Ad Blitz Satirizes Lebanon's Divides

Reem Kotob, left, Manal Naji, and Yasmina Baz conceived the anti-sectarian campaign in the Beirut office of the ad agency. It has been met with mixed reaction.
Reem Kotob, left, Manal Naji, and Yasmina Baz conceived the anti-sectarian campaign in the Beirut office of the ad agency. It has been met with mixed reaction. (By Anthony Shadid -- The Washington Post)
By Anthony Shadid
Washington Post Foreign Service
Tuesday, November 28, 2006

BEIRUT, Nov. 27 -- The evening was tense, as most are these days in Beirut, its Maronite Catholics, Greek Orthodox, Sunni and Shiite Muslims and Druze perched imprecisely between war and peace. Malak Beydoun, a young woman, pulled her car into a parking lot in the Christian neighborhood of Ashrafiyeh. She peered at a billboard overhead, alarmed and then indignant.

"Parking for Maronites only," it read.

Beydoun recoiled. "How did they know that I was a Shiite?" she remembered asking herself.

Part provocation, part appeal -- with a dose of farce that doesn't feel all that farcical -- advertisements went up this month on 300 billboards across the Lebanese capital and appeared in virtually every newspaper in the country. Thousands of e-mails carried the ads across the Internet to expatriates. Each offered its take on what one of the campaign's creative directors called a country on the verge of "absurdistan" -- cooking lessons by Greek Orthodox, building for sale to Druze, hairstyling by an Armenian Catholic, a fashion agency looking for "a beautiful Shiite face." At the bottom, the ads read in English, "Stop sectarianism before it stops us," or, more bluntly in Arabic, "Citizenship is not sectarianism."

The campaign, designed for free by an ad agency and promoted by a civil society group, has forced Lebanon to look at itself at a time when the country is spiraling into one of its worst political crises in years. The timing was coincidental, the message universal, in a landscape with ever dwindling common ground: The forces that dragged Lebanon into one civil war are threatening another.

Many have praised the ads for asking uncomfortable, even taboo questions about a system in which sectarian affiliation determines everything from the identity of the president to loyalty to sports teams. Some have mistaken the campaign for reality. Across the capital, one in six billboards was torn down, prevented from being put up or splashed with paint, usually the tactic of choice for conservative Muslims irked by lingerie ads.

"They didn't get it," said Fouad Haraki, a 53-year-old shawarma vendor, idly dragging on a cigarette next to a kerosene tank, across the street from billboards that had been defaced. "They just read what was written on top, not what was on the bottom."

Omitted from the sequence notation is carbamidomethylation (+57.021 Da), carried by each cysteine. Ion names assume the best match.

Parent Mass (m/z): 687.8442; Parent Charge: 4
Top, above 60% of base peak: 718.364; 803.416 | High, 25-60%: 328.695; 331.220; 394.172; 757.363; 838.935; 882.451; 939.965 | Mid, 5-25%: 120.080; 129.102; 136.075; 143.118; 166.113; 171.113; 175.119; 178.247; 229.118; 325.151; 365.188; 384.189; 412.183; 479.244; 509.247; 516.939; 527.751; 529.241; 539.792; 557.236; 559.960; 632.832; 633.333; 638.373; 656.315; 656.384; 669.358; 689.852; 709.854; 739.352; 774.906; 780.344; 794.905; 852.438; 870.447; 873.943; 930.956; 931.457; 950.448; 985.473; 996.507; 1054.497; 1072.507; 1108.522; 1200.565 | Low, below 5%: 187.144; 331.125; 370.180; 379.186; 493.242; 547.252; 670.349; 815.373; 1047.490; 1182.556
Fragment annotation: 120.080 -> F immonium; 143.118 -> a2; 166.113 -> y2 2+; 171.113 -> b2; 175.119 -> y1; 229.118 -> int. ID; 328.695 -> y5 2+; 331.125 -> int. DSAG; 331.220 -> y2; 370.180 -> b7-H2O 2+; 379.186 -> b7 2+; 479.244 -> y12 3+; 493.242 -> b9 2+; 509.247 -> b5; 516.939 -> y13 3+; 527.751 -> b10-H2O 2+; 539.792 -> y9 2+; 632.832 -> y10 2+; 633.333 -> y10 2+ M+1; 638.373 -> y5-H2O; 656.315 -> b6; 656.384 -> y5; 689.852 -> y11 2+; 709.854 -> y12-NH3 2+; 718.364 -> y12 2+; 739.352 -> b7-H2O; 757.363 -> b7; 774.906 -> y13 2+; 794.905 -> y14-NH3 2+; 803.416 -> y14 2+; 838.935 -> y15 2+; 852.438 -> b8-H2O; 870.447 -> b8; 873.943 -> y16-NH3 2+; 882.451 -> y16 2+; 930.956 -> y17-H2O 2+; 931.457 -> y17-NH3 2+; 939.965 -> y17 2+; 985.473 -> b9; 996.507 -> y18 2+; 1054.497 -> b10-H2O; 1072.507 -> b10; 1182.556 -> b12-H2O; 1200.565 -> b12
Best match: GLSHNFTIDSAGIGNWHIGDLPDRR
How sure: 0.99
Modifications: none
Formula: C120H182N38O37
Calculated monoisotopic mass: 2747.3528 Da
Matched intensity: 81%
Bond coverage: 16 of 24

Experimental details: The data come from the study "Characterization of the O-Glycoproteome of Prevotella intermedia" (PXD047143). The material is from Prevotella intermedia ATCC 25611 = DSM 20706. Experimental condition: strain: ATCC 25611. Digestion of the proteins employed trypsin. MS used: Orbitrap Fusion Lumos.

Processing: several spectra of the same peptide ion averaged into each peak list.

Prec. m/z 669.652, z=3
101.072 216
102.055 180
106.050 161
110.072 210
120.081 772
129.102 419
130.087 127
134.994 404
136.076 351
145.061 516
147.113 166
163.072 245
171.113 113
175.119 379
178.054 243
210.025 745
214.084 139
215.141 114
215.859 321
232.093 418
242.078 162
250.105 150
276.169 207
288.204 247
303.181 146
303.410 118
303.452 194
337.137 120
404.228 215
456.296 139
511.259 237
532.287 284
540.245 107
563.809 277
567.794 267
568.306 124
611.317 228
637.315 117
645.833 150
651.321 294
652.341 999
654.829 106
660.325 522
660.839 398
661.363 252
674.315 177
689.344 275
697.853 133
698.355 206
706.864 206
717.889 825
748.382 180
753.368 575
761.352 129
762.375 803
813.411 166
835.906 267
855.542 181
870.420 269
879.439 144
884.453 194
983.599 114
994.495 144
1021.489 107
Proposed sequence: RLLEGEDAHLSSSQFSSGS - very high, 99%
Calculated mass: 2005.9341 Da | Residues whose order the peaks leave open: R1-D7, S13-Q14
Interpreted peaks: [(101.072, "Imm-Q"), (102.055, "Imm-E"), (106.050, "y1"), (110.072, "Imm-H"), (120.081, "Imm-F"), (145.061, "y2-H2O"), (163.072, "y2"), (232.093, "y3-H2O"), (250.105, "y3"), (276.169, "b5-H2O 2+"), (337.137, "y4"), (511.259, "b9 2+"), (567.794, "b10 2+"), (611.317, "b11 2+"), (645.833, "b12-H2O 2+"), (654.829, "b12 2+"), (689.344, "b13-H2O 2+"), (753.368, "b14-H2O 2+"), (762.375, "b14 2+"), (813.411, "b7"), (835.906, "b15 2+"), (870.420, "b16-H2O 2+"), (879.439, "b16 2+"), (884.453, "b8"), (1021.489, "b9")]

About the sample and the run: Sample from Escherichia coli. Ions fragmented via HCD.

The result in his neighborhood, he said, was "a sectarian clamor."

It is almost a cliche that Lebanon is home to 18 religious sects -- from a tiny Jewish community to Shiite Muslims, the country's largest single group. The system that diversity has inspired has delivered minorities a degree of protection unequaled anywhere else in the Arab world. But it has left Lebanon a country where individual rights and identity are subsumed within communities and, by default, the personas of their sometimes feudal leaders, who thrive on that affiliation.

By tradition, the president is Maronite, the prime minister Sunni, the parliament speaker Shiite. Other posts are reserved for Greek Orthodox, Greek Catholic and Druze. Boy scouts are organized by community, not country -- the Mahdi Scouts for the Shiites, for instance. Television stations have their own sectarian bent -- the Lebanese Broadcasting Corp. for Christians, Future for the Sunnis. Christians are partial to the Sagesse basketball team, Sunnis the Riyadi team. There are even two Armenian soccer teams -- Homenmen and Homenetmen -- one faithful to Armenian leftists, the other to the community's right wing. Before this summer's war, Sunni soccer fans loyal to Ansar brawled in a stadium with Shiite youths loyal to Nijmeh.

The system, known as confessionalism, dates to long before Lebanon's independence in 1943. But there is a growing sense that the decades-old principles underlying Lebanese politics have grown obsolete. In some ways, today's crisis is about the assertion of power -- a coup to its critics -- by the long-disenfranchised Shiite community led by Hezbollah. Hardly anyone can forecast with certainty how the struggle will end, but almost everyone sees it as a turning point, a crisis that intersects raw ambition with ideology, foreign policy, perspective and history, all awash in sectarian combustion.

"This is today a very explosive situation where you have all those sects being triggered, teased and hammered by all their leaders," said Bechara Mouzannar, the regional creative executive director for H&C Leo Burnett in Beirut, which authored this month's ad campaign. He calls himself "a little dazed and confused."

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